Today’s post is meant to be a quick, practical guide to help you with gluten-free eating. Gluten elimination can be helpful for a variety of health conditions. Some common things I find it helpful for are chronic pain, digestive issues, skin issues, thyroid health and allergies.

Perhaps you just want to experiment with your diet. Or maybe you were told by a health care provider to go gluten-free. Whatever the case, you can use this guide to navigate the world of gluten-free eating.

With this article I aim to reduce any anxiety you may have about gluten-free eating. It may seem daunting at first. Doesn’t everything have gluten in it? What will be left to eat? Will I have to live off expensive, special foods?

There are actually many everyday foods that are delicious and naturally gluten-free. Below, I’ve listed some of them. For more information you can look at the Canadian Celiac Association’s website . Let’s dig in.

Foods that you can use as staples:

– Gluten free bread/ pasta/ wraps

– Chickpeas

– Quinoa

– Corn

– Gluten-free oats: oats are naturally gluten-free but they can be contaminated with a significant amount of gluten. If you need to be really strict, get oats labelled “gluten-free”.

– Sweet potato

– Regular (white) potato

– Rice

– Cauliflower rice

– Zucchini noodles

– Eggs

– You can also skip the starch sometimes and have unprocessed meat, poultry or fish with vegetables as a main meal


– Many brands of hummus are gluten-free, you can have it with veggies or gluten-free crackers

– Home made guacamole with veggies or gluten-free crackers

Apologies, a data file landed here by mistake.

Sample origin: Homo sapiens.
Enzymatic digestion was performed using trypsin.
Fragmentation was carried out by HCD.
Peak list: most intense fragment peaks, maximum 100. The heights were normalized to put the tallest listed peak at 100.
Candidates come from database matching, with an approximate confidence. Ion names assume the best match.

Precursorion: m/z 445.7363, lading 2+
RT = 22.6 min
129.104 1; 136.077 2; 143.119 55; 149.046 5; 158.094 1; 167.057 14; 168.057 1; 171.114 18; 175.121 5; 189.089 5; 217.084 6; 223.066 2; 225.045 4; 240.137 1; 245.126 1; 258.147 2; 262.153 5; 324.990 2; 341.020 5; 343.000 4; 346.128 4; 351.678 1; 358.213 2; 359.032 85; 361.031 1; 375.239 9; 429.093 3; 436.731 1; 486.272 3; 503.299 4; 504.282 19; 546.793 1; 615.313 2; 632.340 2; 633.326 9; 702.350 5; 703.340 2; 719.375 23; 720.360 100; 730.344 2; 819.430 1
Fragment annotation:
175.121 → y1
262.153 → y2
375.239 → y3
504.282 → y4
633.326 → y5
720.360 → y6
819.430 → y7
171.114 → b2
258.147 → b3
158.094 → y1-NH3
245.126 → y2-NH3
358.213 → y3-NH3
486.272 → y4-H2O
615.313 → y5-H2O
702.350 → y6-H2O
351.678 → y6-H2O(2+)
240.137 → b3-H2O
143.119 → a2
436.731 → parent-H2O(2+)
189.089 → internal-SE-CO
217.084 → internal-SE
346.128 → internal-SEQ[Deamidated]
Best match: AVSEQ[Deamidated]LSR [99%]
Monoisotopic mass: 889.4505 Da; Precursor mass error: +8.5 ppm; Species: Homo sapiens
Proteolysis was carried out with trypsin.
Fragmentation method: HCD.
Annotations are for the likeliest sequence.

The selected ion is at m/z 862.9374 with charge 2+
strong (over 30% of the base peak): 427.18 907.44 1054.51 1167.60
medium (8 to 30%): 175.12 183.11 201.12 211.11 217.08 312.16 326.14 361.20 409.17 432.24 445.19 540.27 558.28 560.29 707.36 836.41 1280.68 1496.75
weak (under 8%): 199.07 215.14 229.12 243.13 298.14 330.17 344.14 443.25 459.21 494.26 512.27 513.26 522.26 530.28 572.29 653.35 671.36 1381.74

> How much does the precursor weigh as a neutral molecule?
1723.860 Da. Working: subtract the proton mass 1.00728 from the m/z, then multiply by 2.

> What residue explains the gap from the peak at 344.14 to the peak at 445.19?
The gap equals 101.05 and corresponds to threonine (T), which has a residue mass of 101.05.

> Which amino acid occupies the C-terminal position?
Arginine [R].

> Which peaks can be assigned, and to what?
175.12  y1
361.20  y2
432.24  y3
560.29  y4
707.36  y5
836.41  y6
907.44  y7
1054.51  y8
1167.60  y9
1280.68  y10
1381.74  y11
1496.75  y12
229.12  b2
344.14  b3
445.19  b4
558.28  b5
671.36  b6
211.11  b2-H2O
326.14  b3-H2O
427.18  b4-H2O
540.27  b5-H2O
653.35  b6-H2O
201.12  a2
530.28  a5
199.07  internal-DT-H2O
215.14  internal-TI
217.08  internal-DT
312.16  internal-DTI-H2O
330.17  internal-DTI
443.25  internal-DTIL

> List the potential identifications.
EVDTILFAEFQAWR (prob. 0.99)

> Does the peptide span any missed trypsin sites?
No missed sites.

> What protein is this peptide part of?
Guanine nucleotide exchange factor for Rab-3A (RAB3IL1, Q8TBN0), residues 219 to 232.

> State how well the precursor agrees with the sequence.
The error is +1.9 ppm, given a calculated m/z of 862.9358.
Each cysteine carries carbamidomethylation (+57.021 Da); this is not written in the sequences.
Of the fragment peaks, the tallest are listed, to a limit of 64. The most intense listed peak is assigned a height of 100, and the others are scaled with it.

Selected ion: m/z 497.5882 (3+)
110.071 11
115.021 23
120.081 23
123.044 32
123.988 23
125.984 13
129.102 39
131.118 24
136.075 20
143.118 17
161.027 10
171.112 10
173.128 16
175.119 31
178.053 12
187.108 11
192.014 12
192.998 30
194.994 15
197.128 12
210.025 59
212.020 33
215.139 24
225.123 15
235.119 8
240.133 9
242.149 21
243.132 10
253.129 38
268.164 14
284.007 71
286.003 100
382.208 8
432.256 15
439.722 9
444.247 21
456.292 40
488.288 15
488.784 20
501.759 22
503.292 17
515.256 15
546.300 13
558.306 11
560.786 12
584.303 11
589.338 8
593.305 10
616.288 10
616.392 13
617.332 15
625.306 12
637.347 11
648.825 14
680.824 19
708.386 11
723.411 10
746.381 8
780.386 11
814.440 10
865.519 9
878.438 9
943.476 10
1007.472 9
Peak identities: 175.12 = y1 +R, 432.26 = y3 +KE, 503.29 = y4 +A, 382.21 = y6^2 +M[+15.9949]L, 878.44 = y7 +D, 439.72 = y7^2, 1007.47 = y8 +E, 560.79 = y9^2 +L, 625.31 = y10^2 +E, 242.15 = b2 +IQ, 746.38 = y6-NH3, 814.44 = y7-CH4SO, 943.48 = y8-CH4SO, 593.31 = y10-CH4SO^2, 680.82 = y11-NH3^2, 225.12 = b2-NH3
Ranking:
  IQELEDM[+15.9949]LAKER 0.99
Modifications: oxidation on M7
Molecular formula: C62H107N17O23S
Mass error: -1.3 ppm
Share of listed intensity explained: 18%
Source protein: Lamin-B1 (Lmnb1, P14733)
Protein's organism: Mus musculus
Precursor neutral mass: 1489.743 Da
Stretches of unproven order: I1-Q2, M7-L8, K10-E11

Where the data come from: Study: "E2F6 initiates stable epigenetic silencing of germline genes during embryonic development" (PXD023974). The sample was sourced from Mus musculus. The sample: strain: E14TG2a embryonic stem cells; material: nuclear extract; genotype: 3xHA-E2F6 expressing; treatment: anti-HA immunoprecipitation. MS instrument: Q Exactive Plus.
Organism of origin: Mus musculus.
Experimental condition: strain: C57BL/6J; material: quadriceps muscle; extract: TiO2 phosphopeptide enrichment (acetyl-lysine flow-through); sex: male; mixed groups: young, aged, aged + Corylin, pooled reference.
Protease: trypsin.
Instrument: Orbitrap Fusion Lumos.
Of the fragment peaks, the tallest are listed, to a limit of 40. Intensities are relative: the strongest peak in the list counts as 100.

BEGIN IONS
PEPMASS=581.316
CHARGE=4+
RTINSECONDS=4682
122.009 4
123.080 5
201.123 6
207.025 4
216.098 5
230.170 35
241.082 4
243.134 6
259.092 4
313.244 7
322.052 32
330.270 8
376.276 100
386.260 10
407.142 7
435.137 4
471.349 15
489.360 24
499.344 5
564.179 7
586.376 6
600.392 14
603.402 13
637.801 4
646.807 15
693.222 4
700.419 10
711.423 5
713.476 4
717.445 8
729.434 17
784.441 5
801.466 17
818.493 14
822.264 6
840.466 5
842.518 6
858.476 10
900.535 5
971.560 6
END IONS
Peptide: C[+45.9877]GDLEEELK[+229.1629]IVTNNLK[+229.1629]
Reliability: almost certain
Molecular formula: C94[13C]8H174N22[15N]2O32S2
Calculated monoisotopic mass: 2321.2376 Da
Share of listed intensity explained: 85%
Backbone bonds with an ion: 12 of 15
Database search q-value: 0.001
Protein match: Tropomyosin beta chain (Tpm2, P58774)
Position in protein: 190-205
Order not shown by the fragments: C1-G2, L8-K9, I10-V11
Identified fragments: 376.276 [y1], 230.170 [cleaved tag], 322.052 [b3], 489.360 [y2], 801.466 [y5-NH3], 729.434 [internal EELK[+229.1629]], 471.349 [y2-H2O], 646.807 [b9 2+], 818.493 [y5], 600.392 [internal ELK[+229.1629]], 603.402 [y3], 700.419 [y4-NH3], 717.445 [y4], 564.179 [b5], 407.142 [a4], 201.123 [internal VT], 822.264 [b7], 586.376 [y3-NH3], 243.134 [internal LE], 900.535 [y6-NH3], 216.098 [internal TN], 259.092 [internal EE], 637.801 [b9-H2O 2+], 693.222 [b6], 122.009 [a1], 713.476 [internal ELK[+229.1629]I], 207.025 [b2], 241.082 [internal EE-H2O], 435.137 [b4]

– Fruits or veggies

– Apple or banana slices dipped in peanut butter: nut butters are a grey area. Some are gluten-free, some are not. You’ll have to do some research before you pick one. Most are low in gluten so if you’re not strongly sensitive (i.e. a celiac patient) you may be fine. Almond butter is usually gluten-free.

– Bars labelled “gluten-free”

– Unseasoned nuts

– Plain popcorn

– Cheese (if you don’t need to be dairy free as well)

– Energy balls made with mashed dates and your favourite nuts and seeds

– Sweet potato or kale chips (homemade)

– Rice cakes: check the ingredients to make sure there aren’t any gluten-containing additives or get one labelled “gluten-free”

– Plain yogurt (you can add fruit and honey)

Treats (if you need to let loose once in a while)

– Home-made peanut butter cookies: see note about nut butters above

– Nachos and salsa: check salsa ingredients for additives containing gluten. Many nacho brands are gluten-free but always research before.

– Many common types of chips are gluten free

– Most ice cream and sherbet

– Chocolate chips

Note: don’t forget about drinks – drinks made with barley (like beer) contain gluten.

Of course, you can get adventurous and check out gluten-free websites and recipe books. They can teach you how to make gluten-free meals and treats.

If you need more help with your diet, reach out to me. As a naturopathic doctor I offer food sensitivity testing. If you’re curious about your food sensitivities, book an appointment or free 15-minute consult. We can talk about whether this test is the right fit for you.

If you are interested in naturopathic services please contact Holland Landing Health Centre at 905-853-7900 or via e-mail at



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